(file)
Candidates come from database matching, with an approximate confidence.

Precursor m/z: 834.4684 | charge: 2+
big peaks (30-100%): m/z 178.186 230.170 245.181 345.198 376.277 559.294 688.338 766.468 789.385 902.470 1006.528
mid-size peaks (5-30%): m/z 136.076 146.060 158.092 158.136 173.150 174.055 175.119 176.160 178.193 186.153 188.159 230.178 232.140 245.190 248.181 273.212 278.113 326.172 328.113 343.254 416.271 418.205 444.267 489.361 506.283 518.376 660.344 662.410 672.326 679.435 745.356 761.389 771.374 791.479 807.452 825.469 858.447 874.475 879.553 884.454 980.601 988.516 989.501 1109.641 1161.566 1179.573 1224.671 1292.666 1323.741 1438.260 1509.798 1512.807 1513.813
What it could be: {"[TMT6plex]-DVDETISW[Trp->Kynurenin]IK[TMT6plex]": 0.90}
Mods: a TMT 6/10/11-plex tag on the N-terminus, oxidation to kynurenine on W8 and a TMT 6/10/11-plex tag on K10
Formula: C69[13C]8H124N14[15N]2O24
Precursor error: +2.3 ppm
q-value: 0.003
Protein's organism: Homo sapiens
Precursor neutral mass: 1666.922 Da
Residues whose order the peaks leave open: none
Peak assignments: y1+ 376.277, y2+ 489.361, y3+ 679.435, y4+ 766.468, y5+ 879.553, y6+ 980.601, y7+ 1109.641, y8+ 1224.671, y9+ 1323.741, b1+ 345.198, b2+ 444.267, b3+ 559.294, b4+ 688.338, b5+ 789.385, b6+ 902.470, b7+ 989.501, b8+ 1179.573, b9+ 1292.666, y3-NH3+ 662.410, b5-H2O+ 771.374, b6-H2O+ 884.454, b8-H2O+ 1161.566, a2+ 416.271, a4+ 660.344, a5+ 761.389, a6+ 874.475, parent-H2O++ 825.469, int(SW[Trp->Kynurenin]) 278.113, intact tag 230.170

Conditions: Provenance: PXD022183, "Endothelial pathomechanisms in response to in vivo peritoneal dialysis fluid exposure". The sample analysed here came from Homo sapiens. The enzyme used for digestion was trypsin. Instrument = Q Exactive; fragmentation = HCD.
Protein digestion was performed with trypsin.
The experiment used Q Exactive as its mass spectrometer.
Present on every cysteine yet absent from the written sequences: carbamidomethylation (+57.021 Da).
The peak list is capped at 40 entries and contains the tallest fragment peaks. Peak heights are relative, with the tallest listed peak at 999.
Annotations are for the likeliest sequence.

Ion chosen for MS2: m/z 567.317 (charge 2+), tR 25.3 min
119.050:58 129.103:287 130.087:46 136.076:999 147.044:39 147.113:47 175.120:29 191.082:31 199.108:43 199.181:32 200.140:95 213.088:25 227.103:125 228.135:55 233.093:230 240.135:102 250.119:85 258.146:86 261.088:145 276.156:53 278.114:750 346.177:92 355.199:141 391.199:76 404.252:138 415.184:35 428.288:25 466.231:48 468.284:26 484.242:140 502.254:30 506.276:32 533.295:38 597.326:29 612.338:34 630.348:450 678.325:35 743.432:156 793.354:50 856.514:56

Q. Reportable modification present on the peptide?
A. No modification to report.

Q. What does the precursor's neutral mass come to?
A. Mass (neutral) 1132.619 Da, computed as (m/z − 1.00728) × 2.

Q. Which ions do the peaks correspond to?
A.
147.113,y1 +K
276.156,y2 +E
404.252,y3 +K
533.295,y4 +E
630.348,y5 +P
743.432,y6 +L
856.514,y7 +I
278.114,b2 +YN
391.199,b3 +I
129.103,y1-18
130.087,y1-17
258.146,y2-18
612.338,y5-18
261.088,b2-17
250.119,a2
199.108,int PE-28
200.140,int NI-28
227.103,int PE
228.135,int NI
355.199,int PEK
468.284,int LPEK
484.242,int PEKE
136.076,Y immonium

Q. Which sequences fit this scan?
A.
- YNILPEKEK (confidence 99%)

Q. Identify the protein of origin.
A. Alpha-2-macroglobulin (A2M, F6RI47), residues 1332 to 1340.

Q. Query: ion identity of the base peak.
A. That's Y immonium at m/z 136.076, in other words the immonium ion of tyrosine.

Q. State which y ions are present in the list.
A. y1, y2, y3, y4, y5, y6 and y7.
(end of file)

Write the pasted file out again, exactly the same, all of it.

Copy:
Candidates come from database matching, with an approximate confidence.

Precursor m/z: 834.4684 | charge: 2+
big peaks (30-100%): m/z 178.186 230.170 245.181 345.198 376.277 559.294 688.338 766.468 789.385 902.470 1006.528
mid-size peaks (5-30%): m/z 136.076 146.060 158.092 158.136 173.150 174.055 175.119 176.160 178.193 186.153 188.159 230.178 232.140 245.190 248.181 273.212 278.113 326.172 328.113 343.254 416.271 418.205 444.267 489.361 506.283 518.376 660.344 662.410 672.326 679.435 745.356 761.389 771.374 791.479 807.452 825.469 858.447 874.475 879.553 884.454 980.601 988.516 989.501 1109.641 1161.566 1179.573 1224.671 1292.666 1323.741 1438.260 1509.798 1512.807 1513.813
What it could be: {"[TMT6plex]-DVDETISW[Trp->Kynurenin]IK[TMT6plex]": 0.90}
Mods: a TMT 6/10/11-plex tag on the N-terminus, oxidation to kynurenine on W8 and a TMT 6/10/11-plex tag on K10
Formula: C69[13C]8H124N14[15N]2O24
Precursor error: +2.3 ppm
q-value: 0.003
Protein's organism: Homo sapiens
Precursor neutral mass: 1666.922 Da
Residues whose order the peaks leave open: none
Peak assignments: y1+ 376.277, y2+ 489.361, y3+ 679.435, y4+ 766.468, y5+ 879.553, y6+ 980.601, y7+ 1109.641, y8+ 1224.671, y9+ 1323.741, b1+ 345.198, b2+ 444.267, b3+ 559.294, b4+ 688.338, b5+ 789.385, b6+ 902.470, b7+ 989.501, b8+ 1179.573, b9+ 1292.666, y3-NH3+ 662.410, b5-H2O+ 771.374, b6-H2O+ 884.454, b8-H2O+ 1161.566, a2+ 416.271, a4+ 660.344, a5+ 761.389, a6+ 874.475, parent-H2O++ 825.469, int(SW[Trp->Kynurenin]) 278.113, intact tag 230.170

Conditions: Provenance: PXD022183, "Endothelial pathomechanisms in response to in vivo peritoneal dialysis fluid exposure". The sample analysed here came from Homo sapiens. The enzyme used for digestion was trypsin. Instrument = Q Exactive; fragmentation = HCD.
Protein digestion was performed with trypsin.
The experiment used Q Exactive as its mass spectrometer.
Present on every cysteine yet absent from the written sequences: carbamidomethylation (+57.021 Da).
The peak list is capped at 40 entries and contains the tallest fragment peaks. Peak heights are relative, with the tallest listed peak at 999.
Annotations are for the likeliest sequence.

Ion chosen for MS2: m/z 567.317 (charge 2+), tR 25.3 min
119.050:58 129.103:287 130.087:46 136.076:999 147.044:39 147.113:47 175.120:29 191.082:31 199.108:43 199.181:32 200.140:95 213.088:25 227.103:125 228.135:55 233.093:230 240.135:102 250.119:85 258.146:86 261.088:145 276.156:53 278.114:750 346.177:92 355.199:141 391.199:76 404.252:138 415.184:35 428.288:25 466.231:48 468.284:26 484.242:140 502.254:30 506.276:32 533.295:38 597.326:29 612.338:34 630.348:450 678.325:35 743.432:156 793.354:50 856.514:56

Q. Reportable modification present on the peptide?
A. No modification to report.

Q. What does the precursor's neutral mass come to?
A. Mass (neutral) 1132.619 Da, computed as (m/z − 1.00728) × 2.

Q. Which ions do the peaks correspond to?
A.
147.113,y1 +K
276.156,y2 +E
404.252,y3 +K
533.295,y4 +E
630.348,y5 +P
743.432,y6 +L
856.514,y7 +I
278.114,b2 +YN
391.199,b3 +I
129.103,y1-18
130.087,y1-17
258.146,y2-18
612.338,y5-18
261.088,b2-17
250.119,a2
199.108,int PE-28
200.140,int NI-28
227.103,int PE
228.135,int NI
355.199,int PEK
468.284,int LPEK
484.242,int PEKE
136.076,Y immonium

Q. Which sequences fit this scan?
A.
- YNILPEKEK (confidence 99%)

Q. Identify the protein of origin.
A. Alpha-2-macroglobulin (A2M, F6RI47), residues 1332 to 1340.

Q. Query: ion identity of the base peak.
A. That's Y immonium at m/z 136.076, in other words the immonium ion of tyrosine.

Q. State which y ions are present in the list.
A. y1, y2, y3, y4, y5, y6 and y7.